Friday, March 13, 2009

Developing countries and the financial crisis

The developing countries face a financing gap of $270-$700 billion (that’s a pretty wide range!) due to the financial crisis, according to a new report by the WB. It argues that developing countries are likely to face higher spreads and lower capital flows than over the past seven years, leading to weaker investment and slower growth. The low income countries are still feeling the burnt of fuel and food crisis, which depleted international reserves. Then the ensuing global financial crisis led to lowering of commodity prices, especially primary goods- the main export items of LICs, leading to lowering of terms of trade. This is likely going to increase deficit. All the problems occurring at the same time or in sequence will put enormous pressure on fiscal stability.

One of the main worries for the developing countries is the decline in remittances, the life blood of small economies like Nepal which has more than a million citizens working abroad. Remittances contribute to approx 20% of GDP. Surprisingly, remittances inflows have been increasing until recently in Nepal. No one knows how long it will last until the crisis cripples remittances inflow. But, it is expected to decline soon. The World Bank estimates that remittances will nosedive in 2009 and will recover in 2010.

The paper said that 94 out of 116 developing countries have experienced a slowdown in economic growth. Of these countries, 43 have high levels of poverty. The most affected sectors are those that were the most dynamic, typically urban-based exporters, construction, mining, and manufacturing. Cambodia, for example, has lost 30,000 jobs in the garment industry, its only significant export industry. More 500,000 jobs have been lost in the last three months of 2008 in India, including in gems and jewelry, autos and textiles. The ILO predicts that global job losses could hit as much as 51 million people and affect 30 million workers.

The WB says that financial crisis will have long-term implications for developing countries. Debt issuance by high-income countries is set to increase dramatically, crowding out many developing country borrowers, both private and public.Developing countries that can still access financial markets face higher borrowing costs, and lower capital flows, leading to weaker investment and slower growth in the future.

In order to aid stimulation of developing economies, the WB has launched an Infrastructure Recovery and Assets (INFRA) program (among other programs), which, it says, will channel investment in infrastructure so that badly needed investment is not completely dry. This is a form of fiscal stimulus ($15 billion) in the developing countries.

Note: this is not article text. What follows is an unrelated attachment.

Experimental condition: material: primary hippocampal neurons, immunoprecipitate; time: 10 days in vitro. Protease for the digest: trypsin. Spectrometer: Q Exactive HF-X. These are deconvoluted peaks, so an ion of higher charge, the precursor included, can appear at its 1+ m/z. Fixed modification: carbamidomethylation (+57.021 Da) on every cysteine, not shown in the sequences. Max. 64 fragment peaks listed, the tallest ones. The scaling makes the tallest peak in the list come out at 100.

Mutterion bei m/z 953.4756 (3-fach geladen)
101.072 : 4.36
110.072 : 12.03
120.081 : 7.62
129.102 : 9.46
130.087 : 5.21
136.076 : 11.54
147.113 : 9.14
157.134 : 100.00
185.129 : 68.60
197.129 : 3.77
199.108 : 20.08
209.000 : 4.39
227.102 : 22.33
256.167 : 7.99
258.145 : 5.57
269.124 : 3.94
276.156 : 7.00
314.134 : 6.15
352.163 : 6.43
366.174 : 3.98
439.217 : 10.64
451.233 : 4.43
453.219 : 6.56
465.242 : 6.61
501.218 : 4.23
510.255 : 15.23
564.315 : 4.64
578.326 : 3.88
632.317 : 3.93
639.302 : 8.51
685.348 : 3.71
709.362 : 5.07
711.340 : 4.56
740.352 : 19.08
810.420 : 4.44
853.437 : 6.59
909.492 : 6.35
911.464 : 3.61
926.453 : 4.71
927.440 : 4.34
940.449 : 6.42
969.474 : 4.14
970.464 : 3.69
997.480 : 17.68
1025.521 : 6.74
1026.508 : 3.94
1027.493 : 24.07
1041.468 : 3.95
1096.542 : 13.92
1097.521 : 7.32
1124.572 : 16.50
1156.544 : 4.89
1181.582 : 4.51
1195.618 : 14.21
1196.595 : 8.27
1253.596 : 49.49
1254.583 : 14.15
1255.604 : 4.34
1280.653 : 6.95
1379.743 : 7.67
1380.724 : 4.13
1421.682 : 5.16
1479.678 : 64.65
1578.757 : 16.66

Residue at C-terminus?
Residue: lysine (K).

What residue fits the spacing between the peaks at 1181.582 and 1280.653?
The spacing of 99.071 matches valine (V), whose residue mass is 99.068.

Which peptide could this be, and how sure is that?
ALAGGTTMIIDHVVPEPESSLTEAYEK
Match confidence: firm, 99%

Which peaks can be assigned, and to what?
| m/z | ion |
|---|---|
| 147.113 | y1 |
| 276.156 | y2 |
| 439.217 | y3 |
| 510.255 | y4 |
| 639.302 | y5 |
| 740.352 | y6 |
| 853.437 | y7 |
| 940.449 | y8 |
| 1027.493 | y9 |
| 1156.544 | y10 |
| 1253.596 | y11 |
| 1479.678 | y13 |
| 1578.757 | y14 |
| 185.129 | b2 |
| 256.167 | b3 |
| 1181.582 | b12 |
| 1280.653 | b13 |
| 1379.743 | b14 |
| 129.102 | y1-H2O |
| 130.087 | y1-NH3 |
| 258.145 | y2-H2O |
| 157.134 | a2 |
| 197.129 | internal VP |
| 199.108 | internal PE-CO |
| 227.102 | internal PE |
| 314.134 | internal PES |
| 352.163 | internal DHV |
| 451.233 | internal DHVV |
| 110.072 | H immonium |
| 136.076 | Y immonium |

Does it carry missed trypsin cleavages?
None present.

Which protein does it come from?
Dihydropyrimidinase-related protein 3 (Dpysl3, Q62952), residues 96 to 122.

What’s amazing is that the whole argument for investment on infrastructure to stimulate the economy began with American Recovery and Reinvestment Act, launched by the Obama administration. Most of the development agencies have been arguing for similar stimulus in the developing countries. What I don’t understand is that why were these development agencies waiting for this disaster (and for so long) to channel in investment on infrastructure projects in the developing countries? For decades it was known that there is deficient supply of infrastructure in the developing countries. Still, there was no such aggressiveness in improving on this front by providing aid and expertise to the developing countries.

For instance, the most binding constraint on growth in the Nepali economy is bad infrastructure. You don’t need a sophisticated analysis to realize that it is the most binding constraint on growth (actually, I tried it myself in a recent paper!). People know that there is deficient supply of infrastructure and markets and production sites are not linked. Still, the development agencies did not invest on this crucial sector that would have produced the biggest bang for a buck.

All of a sudden, there is a renewed vigor to pour in investment on infrastructure sector in the developing countries. Everyone wants to ‘follow the herd’. Nothing wrong with this initiative but I think it is too late and too little to stimulate developing economies by focusing investment in infrastructure only. Widen social safety nets, free them of some of the harsh conditionality on lending so that countries can use funds in the sectors that they think are going to be affected the most, provide them expertise (not command the actions) on prudent and productive investment, and so on.

Anyway, here are addition discussion about the impact of financial crisis on the poorest countries. Duncan Green discusses this issue here. Here is Shanta Devarajan’s views on if Africa needs a fiscal stimulus, largely dependent on foreign aid (he says, it depends). Here is a post based on UNU’s paper on the impact of financial crisis on the developing countries. And, here is a post about the need for social protection safety nets like CCTs during this financial crisis.

1 comment:

  1. Nice article, very well written. It's a tough job to keep a developing country out of this crisis. The problem with countries like Nepal is the instability of market. The economy is not used to a regular state of increasing the value of money. That makes the currency culminate and thus make the economy vulnerable to almost anything. A crisis like this one hits the developing countries hard and all the project and programs they worked on for years are now ruined and they have to start all over again. Funding and providing aid to important bankrupting firms just causes inflation. Tough times for everyone but especially for small developing countries.

    Take care, Jay